Making Bone Broth

Making Bone Broth

Making Bone Broth

We started making bone broth about 7 or 8 years ago when I read about it’s tremendous benefits for health. When talking to my family, bone broth is nothing new. This is the way my grandmother made her broth to be thrifty and low waste and how many great grand parents made broth before the convenience of bouillon cubes and cartons of broth were available. This is not only nouishing but an economical way of using all of what you buy.

Homemade bone broth is different than most broths bought in stores because it is simmered for a long time and doesn’t contain extra additives. When simmering a broth for a long while it extracts the contents- the collagen, amino acids, and minerals that are nourishing to our digestive systems.

I drink it on its own as a mug of broth in th late mornings, expeically throughout winter to keep my immune system humming along and also use it in soups, stews, when sautéing vegetables and anywhere else you want to add a pinch of flavor and nutrient density.

To be honest, we hardly use a recipe for bone broth.  We use the bones we have kept and frozen from meals or bones that we have purchased from farms or the farmer’s market.  To make this even lower waste cooking, when I use greens like kale in a recipe, I freeze the stems in a bag that I later use for broth.  So, I always have a bag in the freezer saving broth ingredients.

I estimate that we use around 2 pounds of bones total.  Quality matters.  I recommend to only use the leftover bones of healthy well-raised pastured animals.  Toxicity in animals accumulates in the bones so if animals are exposed to heavy metals or other toxins it is more likely to end up in the bones and then ultimately in your broth. So I suggest being choosy with your meat and bone sourcing, looking for organic, pasture finished beef and organic poultry.

You can add other flavors like jalapeño if you like spice or toss in some turmeric to up the anti-inflammatory benefits.   There are lots of ways to get creative with this. You can start with the basic recipe or upgrade it to your taste. You can also add flavor to each individual cup with a bit of lemon or red pepper flakes.

Simple Bone Broth Recipe

Serves 6-8

Total time:  Pressure cooker 2 hours, slow cooker 24 +


  • 2 pounds of bones (approx.)
  • 2 carrots, halved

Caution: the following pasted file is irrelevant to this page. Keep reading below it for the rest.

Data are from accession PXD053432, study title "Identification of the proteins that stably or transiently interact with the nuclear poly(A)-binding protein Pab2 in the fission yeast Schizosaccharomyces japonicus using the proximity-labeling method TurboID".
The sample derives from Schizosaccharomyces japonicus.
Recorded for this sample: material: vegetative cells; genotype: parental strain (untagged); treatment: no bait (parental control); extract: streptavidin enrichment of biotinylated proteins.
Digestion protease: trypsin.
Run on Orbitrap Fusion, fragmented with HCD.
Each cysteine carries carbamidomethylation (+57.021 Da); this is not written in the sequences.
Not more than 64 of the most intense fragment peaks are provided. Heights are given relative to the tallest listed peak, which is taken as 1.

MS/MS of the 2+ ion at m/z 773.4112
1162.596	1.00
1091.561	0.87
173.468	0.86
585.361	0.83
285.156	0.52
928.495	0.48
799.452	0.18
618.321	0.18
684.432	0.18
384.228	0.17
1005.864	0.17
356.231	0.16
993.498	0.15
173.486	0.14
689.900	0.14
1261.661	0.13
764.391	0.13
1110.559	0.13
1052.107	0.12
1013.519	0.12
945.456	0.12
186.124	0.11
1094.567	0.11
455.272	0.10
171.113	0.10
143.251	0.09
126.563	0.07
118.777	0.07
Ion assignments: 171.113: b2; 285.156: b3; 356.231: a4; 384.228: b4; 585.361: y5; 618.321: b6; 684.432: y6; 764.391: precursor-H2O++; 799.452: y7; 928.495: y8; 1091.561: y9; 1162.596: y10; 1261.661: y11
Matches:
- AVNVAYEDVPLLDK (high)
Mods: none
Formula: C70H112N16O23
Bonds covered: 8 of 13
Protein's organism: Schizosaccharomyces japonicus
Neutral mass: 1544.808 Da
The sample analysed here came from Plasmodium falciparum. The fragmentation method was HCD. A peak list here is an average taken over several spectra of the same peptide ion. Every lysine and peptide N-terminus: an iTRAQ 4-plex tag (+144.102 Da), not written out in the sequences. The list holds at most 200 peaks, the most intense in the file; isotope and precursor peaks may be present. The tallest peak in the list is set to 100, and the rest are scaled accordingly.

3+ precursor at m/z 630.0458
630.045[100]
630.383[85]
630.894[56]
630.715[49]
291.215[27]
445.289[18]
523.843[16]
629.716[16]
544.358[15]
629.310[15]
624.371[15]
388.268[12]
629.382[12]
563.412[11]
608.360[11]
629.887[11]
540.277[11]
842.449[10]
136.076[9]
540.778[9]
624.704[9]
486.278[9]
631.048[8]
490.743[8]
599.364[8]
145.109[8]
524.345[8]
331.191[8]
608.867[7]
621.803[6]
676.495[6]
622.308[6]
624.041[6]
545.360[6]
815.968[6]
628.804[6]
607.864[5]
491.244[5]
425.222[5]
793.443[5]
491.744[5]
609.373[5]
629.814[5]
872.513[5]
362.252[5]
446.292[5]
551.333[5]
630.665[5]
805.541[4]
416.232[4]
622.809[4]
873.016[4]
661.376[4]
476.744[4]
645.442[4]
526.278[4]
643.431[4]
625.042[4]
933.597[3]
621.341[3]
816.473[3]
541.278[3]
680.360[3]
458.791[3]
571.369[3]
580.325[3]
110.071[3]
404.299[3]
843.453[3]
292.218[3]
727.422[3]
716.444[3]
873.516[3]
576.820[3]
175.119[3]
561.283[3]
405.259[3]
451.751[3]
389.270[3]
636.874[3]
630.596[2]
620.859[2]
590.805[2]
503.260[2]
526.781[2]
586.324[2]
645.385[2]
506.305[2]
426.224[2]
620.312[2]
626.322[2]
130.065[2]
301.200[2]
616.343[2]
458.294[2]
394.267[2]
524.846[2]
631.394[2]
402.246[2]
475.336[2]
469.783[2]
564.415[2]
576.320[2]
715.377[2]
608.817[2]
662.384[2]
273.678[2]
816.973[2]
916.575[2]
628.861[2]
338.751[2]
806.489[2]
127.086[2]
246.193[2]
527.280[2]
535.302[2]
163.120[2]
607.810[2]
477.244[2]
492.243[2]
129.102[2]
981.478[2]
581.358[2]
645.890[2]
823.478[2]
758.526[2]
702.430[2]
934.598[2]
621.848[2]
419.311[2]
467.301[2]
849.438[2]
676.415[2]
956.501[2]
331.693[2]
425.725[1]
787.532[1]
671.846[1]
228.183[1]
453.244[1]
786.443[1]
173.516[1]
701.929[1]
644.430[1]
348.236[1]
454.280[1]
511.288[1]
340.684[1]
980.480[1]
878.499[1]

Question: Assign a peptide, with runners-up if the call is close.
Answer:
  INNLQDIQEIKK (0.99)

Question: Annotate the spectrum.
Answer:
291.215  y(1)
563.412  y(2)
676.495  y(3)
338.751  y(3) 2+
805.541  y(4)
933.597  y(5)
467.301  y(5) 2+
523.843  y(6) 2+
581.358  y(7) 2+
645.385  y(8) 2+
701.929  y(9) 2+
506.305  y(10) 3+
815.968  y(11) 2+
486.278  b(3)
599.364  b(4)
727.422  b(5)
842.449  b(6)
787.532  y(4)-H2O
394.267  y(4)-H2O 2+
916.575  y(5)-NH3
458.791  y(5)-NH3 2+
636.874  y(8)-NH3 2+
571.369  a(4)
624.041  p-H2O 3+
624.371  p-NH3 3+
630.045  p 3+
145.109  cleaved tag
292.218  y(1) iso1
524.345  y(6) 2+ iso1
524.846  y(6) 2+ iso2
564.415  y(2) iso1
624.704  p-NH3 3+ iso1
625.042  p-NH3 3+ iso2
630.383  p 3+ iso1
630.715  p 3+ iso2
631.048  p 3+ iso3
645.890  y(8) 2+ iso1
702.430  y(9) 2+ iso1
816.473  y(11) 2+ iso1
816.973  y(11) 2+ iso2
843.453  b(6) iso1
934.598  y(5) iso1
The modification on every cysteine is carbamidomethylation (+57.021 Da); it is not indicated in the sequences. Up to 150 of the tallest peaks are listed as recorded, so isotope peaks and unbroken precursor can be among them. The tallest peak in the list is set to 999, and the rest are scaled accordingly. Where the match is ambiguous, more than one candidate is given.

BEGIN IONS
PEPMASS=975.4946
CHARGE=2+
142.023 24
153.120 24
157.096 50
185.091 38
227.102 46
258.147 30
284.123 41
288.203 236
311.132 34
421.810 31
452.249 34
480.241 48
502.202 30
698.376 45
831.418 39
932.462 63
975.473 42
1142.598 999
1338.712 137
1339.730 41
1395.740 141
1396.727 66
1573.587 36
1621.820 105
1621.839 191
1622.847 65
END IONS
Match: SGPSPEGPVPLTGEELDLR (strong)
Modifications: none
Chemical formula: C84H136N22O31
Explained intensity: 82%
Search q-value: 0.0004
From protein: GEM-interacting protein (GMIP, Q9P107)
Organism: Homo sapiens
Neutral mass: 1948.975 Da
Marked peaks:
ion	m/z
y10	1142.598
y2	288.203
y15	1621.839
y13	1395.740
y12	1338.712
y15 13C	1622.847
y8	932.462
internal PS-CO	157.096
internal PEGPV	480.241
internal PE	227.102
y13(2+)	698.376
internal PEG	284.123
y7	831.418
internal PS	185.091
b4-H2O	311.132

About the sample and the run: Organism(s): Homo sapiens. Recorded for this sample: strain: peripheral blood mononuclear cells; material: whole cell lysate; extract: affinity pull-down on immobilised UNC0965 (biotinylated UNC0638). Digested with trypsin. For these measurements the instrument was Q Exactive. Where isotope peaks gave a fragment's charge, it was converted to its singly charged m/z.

• 2 celery stalks, halved
  • 1 onion, quartered
  • 2 cloves of garlic, smashed
  • 1 inch ginger root (optional)
  • A generous pinch (or two) of Sea salt
  • 2 bay leaves
  • Scraps of veggies- stems from kale or other greens, onion peels, aromatics if desired (optional)


This takes about 2 hours in the pressure cooker (high pressure) or 24 hours on the stove or slow cooker. 

Slow cooker:  Place all the ingredients in the slow cooker except the apple cider vinegar.  You will be adding that the last 30 minutes but if you think you might not remember you can add it in the beginning.

Add enough water to cover everything thoroughly.  Cook on low for 24 hours or so.  The liquid will shrink significantly.  I usually add more water about half way through to extend the broth.

Add apple cider vinegar if you haven’t already and cook for 30 more minutes.  The ACV helps extract more minerals from the bones.

Take off of the heat and strain using a fine mesh strainer.  When it cools a bit, transfer to mason jars and store in the fridge for up to five days. 

Pressure cooker:  Place all the ingredients in the pressure cooker.  Add enough water to cover everything thoroughly. 

Cook on high for 2 hours. 

When it cools a bit, add to mason jars and store in the fridge for up to five days.  You may notice that your broth turns rather gelatinous after being cooled. This is a good thing. It is said the more gelatinous it is, the more collagen you are getting out of your broth. Also, you may notice that the fat floats to the top as well. You can skim off the fat before heating the broth and use the fat in other cooking if you would like, heat it in the broth or discard it.

Note: You can also freeze this.  I like to pour it into an ice cube tray to freeze it in small batches so I can pop one in a sauce or adda few for a quick mug of broth.   I also freeze it in a mason jar and defrost in the fridge when I’m ready for it.